Before this, archaeologists and scientists relied on deductive dating methods, such as comparing rock strata formations in different regions.Chronometric dating has advanced since the 1970s, allowing far more accurate dating of specimens.In the Southwest, and particularly in CRM, there are several defined types of survey: Remote Sensing: Remote sensing in archeology employs a wide variety of aerial and satellite imaging, as well as radar, sonar and lidar, to build landscape images useful for recognizing archeological materials not visible to ground crews.Many remote sensing techniques rely on portions of the electromagnetic spectrum, such as infrared, that humans are typically unable to see.Survey: Survey accounts for the initial in-field investigations of a region, and aims to record artifacts, features, and site locations of archeological interest.
But, even when the scientific methods of absolute dating are available, this method of dating has not lost its importance, as many a time we have to depend solely on relative dating.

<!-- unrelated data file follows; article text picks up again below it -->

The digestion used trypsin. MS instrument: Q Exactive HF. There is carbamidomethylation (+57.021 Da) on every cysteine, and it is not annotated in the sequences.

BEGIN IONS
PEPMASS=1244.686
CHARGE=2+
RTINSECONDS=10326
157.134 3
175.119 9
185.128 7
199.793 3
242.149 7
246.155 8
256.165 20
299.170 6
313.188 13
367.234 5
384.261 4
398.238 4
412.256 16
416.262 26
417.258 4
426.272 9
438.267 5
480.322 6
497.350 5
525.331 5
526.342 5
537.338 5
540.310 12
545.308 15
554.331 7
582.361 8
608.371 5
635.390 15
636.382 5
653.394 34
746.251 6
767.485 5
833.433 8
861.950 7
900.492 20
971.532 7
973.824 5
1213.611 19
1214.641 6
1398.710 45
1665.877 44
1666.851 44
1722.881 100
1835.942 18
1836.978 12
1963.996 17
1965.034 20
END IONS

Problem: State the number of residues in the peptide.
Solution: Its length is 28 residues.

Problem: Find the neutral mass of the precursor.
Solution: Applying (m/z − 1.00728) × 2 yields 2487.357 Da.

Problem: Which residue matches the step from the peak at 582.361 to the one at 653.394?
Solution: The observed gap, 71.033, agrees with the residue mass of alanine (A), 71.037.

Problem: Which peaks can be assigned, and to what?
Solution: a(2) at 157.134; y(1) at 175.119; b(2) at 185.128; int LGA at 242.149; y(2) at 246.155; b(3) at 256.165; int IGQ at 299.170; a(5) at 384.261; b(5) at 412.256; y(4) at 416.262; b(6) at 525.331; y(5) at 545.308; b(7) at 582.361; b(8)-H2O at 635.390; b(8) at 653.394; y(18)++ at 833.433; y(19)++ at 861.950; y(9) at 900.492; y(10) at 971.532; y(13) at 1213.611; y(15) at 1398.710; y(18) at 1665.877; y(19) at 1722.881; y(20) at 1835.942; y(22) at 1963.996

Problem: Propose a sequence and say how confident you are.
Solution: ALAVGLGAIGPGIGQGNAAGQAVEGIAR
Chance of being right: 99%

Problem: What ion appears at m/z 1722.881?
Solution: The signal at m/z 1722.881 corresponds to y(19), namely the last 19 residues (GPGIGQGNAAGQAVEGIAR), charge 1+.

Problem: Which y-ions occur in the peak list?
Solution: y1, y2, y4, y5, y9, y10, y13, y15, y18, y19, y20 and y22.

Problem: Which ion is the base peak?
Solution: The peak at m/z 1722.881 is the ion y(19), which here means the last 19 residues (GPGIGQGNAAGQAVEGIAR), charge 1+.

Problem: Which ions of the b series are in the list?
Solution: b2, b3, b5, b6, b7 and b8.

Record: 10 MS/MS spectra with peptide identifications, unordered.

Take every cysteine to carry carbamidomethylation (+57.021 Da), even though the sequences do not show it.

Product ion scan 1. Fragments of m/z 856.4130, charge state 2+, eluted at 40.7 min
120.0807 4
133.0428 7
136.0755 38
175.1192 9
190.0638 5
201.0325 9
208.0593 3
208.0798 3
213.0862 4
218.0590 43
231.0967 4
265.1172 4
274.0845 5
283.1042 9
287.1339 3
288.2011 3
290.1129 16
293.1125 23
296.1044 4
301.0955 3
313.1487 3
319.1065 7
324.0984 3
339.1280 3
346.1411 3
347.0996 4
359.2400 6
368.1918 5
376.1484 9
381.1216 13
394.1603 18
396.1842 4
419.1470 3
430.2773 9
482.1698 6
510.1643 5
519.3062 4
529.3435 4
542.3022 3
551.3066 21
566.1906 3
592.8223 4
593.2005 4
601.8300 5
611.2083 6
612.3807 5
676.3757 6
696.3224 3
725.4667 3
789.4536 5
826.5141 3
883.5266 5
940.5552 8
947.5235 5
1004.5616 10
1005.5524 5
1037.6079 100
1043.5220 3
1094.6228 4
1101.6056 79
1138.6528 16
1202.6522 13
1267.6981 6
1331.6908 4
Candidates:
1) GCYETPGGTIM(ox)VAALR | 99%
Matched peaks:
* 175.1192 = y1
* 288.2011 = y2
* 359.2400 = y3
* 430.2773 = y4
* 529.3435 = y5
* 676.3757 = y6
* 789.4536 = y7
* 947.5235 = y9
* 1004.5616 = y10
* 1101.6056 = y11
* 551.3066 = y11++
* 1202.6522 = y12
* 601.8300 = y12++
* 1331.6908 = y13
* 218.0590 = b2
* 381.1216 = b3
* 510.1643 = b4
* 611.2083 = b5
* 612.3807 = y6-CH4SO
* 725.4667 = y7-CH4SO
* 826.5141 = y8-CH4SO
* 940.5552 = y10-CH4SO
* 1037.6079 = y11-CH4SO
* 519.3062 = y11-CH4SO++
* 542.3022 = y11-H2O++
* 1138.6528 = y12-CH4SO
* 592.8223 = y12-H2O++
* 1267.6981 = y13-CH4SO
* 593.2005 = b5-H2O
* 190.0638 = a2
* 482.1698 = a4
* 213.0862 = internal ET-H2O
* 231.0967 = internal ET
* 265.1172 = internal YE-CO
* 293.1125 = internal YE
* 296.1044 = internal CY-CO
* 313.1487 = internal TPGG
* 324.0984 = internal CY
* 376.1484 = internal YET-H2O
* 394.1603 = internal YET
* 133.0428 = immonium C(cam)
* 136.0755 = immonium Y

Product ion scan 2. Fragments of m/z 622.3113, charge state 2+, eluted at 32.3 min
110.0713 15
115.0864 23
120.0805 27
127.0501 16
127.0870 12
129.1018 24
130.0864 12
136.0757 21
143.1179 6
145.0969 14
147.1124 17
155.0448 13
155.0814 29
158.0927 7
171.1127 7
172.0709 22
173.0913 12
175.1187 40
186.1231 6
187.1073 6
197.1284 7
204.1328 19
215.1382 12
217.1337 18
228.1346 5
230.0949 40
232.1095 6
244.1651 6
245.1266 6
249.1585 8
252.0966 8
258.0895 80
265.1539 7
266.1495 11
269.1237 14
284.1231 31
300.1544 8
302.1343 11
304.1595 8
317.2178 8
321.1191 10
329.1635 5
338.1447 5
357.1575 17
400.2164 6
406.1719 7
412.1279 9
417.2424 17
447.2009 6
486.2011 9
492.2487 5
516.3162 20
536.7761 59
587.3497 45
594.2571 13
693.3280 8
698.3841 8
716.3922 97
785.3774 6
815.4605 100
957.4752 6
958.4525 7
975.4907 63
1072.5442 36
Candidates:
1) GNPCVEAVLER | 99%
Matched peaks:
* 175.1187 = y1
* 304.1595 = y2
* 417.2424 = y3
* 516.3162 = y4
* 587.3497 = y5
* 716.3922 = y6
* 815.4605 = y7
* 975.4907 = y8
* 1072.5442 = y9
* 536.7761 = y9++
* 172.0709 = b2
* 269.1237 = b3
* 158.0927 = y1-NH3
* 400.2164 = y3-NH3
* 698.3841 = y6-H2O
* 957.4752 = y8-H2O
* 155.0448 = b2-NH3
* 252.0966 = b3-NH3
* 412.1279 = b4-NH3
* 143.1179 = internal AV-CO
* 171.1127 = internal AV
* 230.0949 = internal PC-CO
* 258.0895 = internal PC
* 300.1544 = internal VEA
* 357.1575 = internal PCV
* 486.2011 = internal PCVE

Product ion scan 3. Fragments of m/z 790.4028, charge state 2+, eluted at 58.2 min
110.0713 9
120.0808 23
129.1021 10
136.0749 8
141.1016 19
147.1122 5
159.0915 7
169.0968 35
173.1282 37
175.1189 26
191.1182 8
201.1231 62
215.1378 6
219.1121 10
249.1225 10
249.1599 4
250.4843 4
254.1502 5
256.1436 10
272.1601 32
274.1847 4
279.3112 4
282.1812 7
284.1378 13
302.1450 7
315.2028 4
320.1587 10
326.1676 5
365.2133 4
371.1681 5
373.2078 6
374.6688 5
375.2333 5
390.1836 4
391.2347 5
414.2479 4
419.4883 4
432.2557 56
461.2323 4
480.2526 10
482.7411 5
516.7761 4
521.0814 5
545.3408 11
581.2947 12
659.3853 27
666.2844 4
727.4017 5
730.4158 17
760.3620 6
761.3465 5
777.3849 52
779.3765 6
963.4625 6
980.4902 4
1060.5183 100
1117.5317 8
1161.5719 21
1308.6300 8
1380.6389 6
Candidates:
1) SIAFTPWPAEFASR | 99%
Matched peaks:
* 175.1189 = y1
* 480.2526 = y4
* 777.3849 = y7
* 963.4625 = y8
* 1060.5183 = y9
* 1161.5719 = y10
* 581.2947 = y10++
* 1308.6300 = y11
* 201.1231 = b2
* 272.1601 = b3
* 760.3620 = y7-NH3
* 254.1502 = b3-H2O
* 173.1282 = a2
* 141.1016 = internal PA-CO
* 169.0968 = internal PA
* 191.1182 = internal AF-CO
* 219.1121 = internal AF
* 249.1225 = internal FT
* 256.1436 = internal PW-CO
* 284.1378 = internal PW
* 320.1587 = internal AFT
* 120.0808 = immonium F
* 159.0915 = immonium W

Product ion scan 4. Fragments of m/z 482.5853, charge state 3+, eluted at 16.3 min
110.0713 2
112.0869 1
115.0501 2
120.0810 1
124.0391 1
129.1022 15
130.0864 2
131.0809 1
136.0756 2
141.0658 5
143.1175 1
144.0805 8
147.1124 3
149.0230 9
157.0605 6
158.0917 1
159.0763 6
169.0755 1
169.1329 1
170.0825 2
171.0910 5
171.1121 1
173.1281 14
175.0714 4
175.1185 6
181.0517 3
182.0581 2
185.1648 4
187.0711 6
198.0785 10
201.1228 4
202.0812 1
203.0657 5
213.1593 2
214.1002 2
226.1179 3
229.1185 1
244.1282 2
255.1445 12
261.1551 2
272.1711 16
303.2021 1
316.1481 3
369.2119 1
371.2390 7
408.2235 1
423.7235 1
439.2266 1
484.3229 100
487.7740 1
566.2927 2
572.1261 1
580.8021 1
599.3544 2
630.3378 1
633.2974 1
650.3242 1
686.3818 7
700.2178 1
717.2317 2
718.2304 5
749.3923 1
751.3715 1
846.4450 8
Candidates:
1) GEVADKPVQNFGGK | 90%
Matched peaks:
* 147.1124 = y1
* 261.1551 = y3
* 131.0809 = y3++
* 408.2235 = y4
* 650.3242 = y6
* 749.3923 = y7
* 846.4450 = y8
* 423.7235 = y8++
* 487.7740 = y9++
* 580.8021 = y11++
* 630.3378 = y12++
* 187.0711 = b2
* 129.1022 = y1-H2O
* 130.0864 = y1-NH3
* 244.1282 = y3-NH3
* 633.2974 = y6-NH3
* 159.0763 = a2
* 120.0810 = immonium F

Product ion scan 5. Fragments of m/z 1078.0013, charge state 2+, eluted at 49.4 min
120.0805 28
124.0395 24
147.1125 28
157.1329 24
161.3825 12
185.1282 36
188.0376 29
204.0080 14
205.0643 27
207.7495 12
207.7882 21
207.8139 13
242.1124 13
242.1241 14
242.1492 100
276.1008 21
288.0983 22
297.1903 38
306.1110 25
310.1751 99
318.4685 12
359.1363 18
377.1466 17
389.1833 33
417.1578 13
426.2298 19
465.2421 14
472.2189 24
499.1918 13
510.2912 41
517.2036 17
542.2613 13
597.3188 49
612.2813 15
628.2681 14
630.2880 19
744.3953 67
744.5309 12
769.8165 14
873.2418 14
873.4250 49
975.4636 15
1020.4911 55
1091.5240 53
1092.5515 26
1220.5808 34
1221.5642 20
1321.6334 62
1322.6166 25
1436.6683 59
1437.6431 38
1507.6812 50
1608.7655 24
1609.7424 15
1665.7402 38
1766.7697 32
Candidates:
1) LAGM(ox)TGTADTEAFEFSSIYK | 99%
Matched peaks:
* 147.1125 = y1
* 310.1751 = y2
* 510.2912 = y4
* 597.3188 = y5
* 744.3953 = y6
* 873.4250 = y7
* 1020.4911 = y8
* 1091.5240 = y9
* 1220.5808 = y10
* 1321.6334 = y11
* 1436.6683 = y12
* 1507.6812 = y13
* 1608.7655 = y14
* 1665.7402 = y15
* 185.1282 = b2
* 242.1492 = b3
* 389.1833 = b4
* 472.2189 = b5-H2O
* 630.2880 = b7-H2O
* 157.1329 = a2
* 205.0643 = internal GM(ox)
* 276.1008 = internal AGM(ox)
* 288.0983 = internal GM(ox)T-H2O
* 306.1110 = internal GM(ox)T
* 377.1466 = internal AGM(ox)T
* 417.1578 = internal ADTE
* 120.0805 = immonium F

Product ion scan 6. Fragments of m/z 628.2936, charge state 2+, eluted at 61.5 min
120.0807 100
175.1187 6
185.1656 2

The deposit thus occurring forms layers depending on the nature of the material brought in by the people inhabiting the area.
According to this method, the upper deposits are younger and the lower deposits are older.
Some scientists prefer the terms chronometric or calendar dating, as use of the word "absolute" implies an unwarranted certainty of accuracy.
Absolute dating provides a numerical age or range in contrast with relative dating which places events in order without any measure of the age between events.